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Four-letter word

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The term four-letter word serves as a euphemism for words that are often considered profane or offensive.

The designation "four-letter" arises from the observation that many (though not all) popular or slang terms related to excretory functions, sexual activity, genitalia, blasphemies, and terms linked to Hell or damnation are incidentally four-character monosyllables. Notably, the term "four-letter word" does not strictly refer to words containing exactly four letters.[1][2][3]

The phrase has been in use in both the United States and the United Kingdom since at least 1886.[4]


Campaign button used in the 1976 United States presidential election.

Common four-letter words (in this context) widely considered vulgar or offensive include: cunt, fuck (and regional variants like feck, fick, fock, and foak), jism (or gism), jizz, shit, slut, twat, and tits. Notably, the term Piss (once an offensive swear word)[citation needed] has non-excretory uses (pissed off meaning "angry" in US English and British UK English; pissed meaning "drunk" in UK English) and has occurred with its excretory meaning in the King James Bible. Some of these words have been deemed legally indecent under the regulations of the United States Federal Communications Commission (FCC) for TV and radio open-airwave broadcasting.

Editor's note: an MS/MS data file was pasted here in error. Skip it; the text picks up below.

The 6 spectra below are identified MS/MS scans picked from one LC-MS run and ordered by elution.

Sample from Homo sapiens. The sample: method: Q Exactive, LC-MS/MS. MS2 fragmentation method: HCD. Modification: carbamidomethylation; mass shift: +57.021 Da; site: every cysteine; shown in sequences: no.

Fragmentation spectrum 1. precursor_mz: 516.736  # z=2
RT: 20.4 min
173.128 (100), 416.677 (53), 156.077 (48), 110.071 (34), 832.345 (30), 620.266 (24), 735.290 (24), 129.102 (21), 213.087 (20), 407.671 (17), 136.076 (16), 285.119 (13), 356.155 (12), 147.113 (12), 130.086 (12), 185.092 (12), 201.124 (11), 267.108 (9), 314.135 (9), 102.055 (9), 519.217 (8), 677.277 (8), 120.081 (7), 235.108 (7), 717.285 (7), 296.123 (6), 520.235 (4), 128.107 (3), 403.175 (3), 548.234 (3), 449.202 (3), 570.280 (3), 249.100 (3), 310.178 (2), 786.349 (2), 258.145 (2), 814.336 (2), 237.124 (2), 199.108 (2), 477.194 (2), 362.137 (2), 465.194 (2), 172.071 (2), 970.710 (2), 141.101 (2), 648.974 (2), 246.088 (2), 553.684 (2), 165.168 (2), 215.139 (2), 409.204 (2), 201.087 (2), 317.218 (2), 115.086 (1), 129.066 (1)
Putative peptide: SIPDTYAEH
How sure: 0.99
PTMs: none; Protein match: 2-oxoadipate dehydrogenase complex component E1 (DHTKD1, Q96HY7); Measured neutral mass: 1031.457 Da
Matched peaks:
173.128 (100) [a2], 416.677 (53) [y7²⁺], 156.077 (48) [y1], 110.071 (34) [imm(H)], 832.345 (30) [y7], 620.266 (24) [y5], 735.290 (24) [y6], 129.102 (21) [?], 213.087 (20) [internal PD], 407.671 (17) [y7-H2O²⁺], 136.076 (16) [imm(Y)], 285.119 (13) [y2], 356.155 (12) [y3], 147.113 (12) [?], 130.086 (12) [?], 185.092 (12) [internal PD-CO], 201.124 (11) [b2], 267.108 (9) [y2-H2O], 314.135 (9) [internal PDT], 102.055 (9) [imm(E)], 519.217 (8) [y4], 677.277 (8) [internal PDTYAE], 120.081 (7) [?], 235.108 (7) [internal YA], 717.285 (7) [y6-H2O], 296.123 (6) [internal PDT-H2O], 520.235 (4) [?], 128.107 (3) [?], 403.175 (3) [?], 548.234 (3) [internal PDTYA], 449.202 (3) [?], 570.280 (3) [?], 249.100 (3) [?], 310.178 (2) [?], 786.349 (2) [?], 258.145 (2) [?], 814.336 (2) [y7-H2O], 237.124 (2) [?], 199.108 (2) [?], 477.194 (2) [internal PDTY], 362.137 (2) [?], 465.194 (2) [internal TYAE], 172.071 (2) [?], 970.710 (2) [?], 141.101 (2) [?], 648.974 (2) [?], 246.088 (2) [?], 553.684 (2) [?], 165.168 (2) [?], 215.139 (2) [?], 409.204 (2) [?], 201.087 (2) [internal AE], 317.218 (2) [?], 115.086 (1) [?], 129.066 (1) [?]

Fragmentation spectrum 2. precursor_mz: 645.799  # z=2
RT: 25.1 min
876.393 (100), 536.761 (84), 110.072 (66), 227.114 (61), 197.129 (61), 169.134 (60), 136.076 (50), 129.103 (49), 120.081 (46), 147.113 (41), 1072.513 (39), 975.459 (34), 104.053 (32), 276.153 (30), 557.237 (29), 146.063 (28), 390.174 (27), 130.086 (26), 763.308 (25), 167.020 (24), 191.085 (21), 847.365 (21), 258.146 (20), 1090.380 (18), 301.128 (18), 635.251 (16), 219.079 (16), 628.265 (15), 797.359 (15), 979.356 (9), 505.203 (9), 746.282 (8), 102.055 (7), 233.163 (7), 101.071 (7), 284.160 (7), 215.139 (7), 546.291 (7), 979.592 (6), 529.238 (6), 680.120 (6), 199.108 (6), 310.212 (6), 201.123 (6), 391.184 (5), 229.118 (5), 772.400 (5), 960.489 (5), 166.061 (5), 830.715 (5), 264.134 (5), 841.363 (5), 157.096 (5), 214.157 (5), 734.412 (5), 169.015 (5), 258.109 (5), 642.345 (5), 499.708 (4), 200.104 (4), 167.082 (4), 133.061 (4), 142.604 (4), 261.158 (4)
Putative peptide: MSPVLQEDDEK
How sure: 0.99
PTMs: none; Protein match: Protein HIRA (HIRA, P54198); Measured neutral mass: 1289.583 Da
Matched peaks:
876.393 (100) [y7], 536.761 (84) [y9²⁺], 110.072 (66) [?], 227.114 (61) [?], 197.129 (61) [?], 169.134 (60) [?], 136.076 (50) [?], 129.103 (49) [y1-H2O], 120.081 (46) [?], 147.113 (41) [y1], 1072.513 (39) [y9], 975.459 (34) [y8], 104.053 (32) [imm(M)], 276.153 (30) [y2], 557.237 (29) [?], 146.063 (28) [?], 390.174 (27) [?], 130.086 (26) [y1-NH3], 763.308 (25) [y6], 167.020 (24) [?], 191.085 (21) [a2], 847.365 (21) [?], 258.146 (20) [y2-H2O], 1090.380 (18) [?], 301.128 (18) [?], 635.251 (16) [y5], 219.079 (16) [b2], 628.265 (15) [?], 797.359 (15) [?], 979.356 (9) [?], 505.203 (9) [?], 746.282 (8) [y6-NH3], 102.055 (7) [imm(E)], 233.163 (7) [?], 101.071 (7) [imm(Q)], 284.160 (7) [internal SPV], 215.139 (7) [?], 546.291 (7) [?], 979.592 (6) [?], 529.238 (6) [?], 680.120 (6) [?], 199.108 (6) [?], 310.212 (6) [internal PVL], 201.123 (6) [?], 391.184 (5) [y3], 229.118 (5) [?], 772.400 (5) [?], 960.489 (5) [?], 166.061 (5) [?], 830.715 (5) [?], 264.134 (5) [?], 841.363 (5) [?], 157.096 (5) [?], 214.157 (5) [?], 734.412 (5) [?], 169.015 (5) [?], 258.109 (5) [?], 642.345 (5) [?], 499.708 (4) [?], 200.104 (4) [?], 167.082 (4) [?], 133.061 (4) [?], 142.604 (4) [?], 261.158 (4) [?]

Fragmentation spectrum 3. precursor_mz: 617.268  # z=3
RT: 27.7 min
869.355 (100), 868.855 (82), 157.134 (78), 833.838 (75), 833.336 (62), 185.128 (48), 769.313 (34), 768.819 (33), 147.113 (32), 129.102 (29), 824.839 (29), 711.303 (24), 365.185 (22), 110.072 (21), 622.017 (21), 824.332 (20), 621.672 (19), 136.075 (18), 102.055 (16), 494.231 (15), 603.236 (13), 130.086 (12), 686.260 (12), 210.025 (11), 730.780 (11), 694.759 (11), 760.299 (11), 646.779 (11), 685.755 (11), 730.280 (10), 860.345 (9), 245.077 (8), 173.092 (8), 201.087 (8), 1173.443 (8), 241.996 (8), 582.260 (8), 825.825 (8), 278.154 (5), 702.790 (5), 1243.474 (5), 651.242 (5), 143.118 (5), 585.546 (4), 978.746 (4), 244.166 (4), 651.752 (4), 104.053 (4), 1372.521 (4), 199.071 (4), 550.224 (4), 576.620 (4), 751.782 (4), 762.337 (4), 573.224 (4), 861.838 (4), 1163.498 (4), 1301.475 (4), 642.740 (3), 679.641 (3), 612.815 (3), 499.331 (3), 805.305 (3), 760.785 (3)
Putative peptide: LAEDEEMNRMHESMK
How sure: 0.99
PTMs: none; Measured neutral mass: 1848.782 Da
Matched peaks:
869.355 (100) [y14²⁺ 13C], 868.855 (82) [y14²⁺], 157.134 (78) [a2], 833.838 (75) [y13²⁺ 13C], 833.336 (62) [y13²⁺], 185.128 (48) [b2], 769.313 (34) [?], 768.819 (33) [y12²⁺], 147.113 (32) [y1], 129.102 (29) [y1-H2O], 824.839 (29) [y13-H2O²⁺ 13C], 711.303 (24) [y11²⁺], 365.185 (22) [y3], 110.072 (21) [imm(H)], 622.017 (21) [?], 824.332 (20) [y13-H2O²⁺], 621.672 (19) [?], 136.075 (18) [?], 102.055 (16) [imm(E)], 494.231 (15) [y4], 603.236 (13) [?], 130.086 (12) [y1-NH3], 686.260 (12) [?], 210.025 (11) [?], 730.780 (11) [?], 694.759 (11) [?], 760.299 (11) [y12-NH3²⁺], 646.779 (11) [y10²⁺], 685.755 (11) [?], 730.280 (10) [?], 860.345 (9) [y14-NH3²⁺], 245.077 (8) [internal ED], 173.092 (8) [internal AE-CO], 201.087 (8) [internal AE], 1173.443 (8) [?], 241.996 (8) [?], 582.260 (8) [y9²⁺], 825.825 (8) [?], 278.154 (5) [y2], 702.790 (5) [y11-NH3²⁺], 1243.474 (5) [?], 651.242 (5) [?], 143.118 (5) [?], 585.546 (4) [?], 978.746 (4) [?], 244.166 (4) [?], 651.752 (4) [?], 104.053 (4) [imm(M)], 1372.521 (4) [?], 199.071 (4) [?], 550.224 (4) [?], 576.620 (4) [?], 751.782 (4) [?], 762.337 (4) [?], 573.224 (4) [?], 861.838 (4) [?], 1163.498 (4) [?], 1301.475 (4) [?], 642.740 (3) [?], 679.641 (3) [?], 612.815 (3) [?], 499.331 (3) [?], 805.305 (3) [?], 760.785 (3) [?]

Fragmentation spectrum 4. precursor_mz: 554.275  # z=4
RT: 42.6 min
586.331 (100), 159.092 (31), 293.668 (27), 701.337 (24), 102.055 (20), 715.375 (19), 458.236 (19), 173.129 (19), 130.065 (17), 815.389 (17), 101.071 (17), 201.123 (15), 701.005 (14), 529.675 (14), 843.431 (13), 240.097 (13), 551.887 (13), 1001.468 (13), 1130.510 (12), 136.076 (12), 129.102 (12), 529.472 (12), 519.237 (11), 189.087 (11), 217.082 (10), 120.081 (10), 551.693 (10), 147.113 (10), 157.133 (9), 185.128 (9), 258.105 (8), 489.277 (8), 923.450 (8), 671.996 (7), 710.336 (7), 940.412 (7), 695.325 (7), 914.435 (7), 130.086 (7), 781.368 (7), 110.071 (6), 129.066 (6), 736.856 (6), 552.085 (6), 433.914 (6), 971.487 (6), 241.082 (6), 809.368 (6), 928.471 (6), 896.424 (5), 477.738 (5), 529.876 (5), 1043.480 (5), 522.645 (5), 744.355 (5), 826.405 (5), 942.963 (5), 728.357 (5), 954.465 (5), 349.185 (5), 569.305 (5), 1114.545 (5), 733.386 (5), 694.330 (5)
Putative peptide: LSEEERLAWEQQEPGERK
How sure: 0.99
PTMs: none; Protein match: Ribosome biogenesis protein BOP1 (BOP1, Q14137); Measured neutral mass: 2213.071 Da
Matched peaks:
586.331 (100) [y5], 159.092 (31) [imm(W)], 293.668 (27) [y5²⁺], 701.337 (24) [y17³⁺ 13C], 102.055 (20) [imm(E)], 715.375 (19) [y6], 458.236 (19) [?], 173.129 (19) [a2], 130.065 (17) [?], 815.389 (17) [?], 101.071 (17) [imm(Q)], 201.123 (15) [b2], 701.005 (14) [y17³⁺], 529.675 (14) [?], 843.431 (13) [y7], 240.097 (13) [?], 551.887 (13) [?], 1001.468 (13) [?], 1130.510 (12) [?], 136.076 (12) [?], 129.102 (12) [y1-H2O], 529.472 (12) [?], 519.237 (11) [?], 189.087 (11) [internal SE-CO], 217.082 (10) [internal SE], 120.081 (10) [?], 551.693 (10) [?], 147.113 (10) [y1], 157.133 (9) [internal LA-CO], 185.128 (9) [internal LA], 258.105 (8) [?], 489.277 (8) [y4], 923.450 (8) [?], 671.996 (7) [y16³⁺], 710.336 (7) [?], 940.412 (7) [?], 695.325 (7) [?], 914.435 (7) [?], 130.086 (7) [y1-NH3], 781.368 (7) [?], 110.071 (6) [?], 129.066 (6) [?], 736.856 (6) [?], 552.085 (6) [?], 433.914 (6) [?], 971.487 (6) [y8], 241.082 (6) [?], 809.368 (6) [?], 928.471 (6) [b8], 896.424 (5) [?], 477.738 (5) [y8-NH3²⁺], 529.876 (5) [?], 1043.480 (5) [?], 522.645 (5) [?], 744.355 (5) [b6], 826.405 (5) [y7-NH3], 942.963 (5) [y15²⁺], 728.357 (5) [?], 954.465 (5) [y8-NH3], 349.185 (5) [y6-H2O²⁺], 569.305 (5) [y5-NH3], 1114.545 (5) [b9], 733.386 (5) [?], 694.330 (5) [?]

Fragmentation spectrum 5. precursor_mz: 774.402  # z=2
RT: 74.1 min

Other words of this length that may be upsetting due to religious or personal sensitivity include: arse (UK), damn, crap, hell, piss, wang, and wank (UK). Additionally, slurs related to racism, ableism, and an individual's sexual orientation may qualify, such as mong (in the UK not a racial slur,[citation needed] but short for Mongol, or someone with Down syndrome – previously called Mongolism), gook, kike, spic, coon, dago, and dyke.

Certain "four-letter words" have multiple meanings (some serving as given names) and usually only offend when used in their vulgar senses. Examples include: cock, dick, knob, muff, puss, shag (UK), and toss (UK). A borderline category includes words that are euphemistic evasions of "stronger" words and those that happen to be short, with both an expletive sound to some listeners and a sexual or excretory meaning (many also have other, non-vulgar meanings): butt (US), crud, darn, dump, heck, poop (US), slag (UK, NZ, AUS), slut, and turd.

Finally, some four-letter terms with limited usage can be considered offensive within the regional dialect they are used, such as mong and mary.

Occasionally, the phrase "four-letter word" is humorously used to describe common words composed of four letters. Examples include the word work, implying that work can be unpleasant, or the game of golf, jokingly referred to as a four-letter word when a player's pastime becomes an exercise in frustration. In 1993, Charlotte Observer journalist Doug Robarchek noted how many U.S. politicians have names with four letters, humorously observing, "Ever notice how many U.S. politicians have names that are also four-letter words? Ford, Dole, Duke, Bush, Gore ... and how many make us think of four-letter words?"[5]

Similar euphemisms in other languages[edit]

  • Chinese: The term 三字經 (lit. Three Character Classic) is used to describe swearing, as many such phrases in Chinese consist of three characters.